William Kennedy Laurie Dickson- A Legacy of the Moving Image
UMA’s holdings span three centuries of audiovisual formats and recent findings in the collection represent the very beginnings of what we now know as motion picture film. Through genealogical research by descendants of William Kennedy Laurie Dickson and a recent audit conducted at University of Melbourne Archives a number of early 35mm film samples produced by Dickson have been re-discovered. These valuable items are significant to the history and development of moving image technology and, while not unique, are almost certainly the earliest known examples of film to exist in Australia.
William Kennedy Laurie Dickson was born in 1860 to Scottish parents and began his career in America as an assistant to the inventor and businessman Thomas Edison. Both were key figures in the experimentation of the first commercially successful moving image apparatus: the Kinetoscope (a viewer) and the Kinetograph (a camera). First known as the Edison format, Dickson’s lasting contribution to cinema history is undoubtably the 35mm film gauge. Devised in 1891 and used for cinema projection throughout the 20th Century it is still in use today. UMA holds three early 35mm film samples which highlight the important role Dickson played in the evolution of moving image technology. Their rediscovery amongst family papers illustrate his desire for both professional and personal recognition, and reveal the methods he employed to safeguard his legacy with both film historians and his relatives in Australia.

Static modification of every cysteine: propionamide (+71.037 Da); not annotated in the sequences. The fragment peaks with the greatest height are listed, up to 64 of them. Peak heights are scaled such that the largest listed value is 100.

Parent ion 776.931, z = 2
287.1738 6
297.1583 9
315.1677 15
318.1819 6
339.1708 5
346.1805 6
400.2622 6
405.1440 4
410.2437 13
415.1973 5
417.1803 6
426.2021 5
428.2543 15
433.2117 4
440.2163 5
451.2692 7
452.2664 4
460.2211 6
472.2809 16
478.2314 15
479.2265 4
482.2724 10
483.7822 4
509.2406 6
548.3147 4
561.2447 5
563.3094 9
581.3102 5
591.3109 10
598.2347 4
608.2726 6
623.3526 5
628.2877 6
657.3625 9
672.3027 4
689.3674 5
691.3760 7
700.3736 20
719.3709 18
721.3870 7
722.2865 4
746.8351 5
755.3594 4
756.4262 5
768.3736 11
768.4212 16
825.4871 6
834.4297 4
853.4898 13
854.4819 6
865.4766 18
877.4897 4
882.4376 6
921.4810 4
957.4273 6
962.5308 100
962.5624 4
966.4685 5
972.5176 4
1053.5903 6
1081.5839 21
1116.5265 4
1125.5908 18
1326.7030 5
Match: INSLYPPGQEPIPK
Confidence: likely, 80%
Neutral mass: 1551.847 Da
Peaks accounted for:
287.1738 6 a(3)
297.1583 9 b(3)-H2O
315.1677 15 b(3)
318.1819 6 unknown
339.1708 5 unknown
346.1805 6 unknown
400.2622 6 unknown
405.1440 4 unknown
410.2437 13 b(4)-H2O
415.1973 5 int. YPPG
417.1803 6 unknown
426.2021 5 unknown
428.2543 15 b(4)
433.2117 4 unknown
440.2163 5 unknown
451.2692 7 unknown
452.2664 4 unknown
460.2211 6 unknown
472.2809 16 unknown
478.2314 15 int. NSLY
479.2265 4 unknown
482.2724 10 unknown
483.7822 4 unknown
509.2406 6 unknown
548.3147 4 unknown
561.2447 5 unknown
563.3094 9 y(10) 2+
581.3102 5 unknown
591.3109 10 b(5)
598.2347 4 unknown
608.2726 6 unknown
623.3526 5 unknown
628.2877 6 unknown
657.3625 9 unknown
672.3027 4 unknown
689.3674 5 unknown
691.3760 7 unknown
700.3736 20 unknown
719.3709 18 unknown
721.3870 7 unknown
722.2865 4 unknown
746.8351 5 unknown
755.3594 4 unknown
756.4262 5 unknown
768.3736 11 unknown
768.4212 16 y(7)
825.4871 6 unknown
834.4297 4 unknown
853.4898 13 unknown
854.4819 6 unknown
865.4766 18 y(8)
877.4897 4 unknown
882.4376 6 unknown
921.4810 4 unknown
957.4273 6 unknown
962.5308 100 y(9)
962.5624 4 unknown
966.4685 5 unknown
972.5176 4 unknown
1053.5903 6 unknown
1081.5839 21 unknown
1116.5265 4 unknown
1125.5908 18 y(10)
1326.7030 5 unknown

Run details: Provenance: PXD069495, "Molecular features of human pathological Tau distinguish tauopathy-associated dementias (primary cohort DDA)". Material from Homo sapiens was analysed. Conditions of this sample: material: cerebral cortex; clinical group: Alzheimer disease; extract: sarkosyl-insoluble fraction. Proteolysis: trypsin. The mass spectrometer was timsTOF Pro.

W.K. Laurie Dickson had a half brother, Raynes Waite Dickson, a lawyer who migrated to Australia and settled in Melbourne. Raynes Waite had a son, Raynes Waite Stanley Dickson who was the recipient of a number of letters written by W.K. Laurie Dickson. A couple of these letters reside at University of Melbourne Archives, the contents of which discuss family matters and financial hardships suffered by W.K. Laurie Dickson in his later years. However, one of the letters written by W.K. Laurie Dickson in March 1932 reveals a number of interesting contents. Composed on writing paper ‘From the Laboratory of W Kennedy Laurie Dickson: with Edison 1881-1897’ the letter contains three 35mm film samples and a PostScript by Dickson inscribed around the sides and bottom of the letter stating:
‘I see in many papers and journals I am, since the deaths of Edison and Eastman- given credit for my pioneer work at Edison’s – in producing the 1st film/present day cinema film- as per souvenir samples for your albums’.
Dickson sent similar samples to a number of people, including journalists and historians, but the UMA finds are a rare example of Dickson sending samples to a relative. Dickson’s letter to Raynes Waite Stanley was written several months after the death of Edison (1931) and this event, along with financial insecurities facing Dickson at the time, must have impacted on his general outlook on life. The fact he was writing on old laboratory paper to a relative and referencing film samples as an afterthought, indicates Dickson may well have been cementing his own legacy in his final years.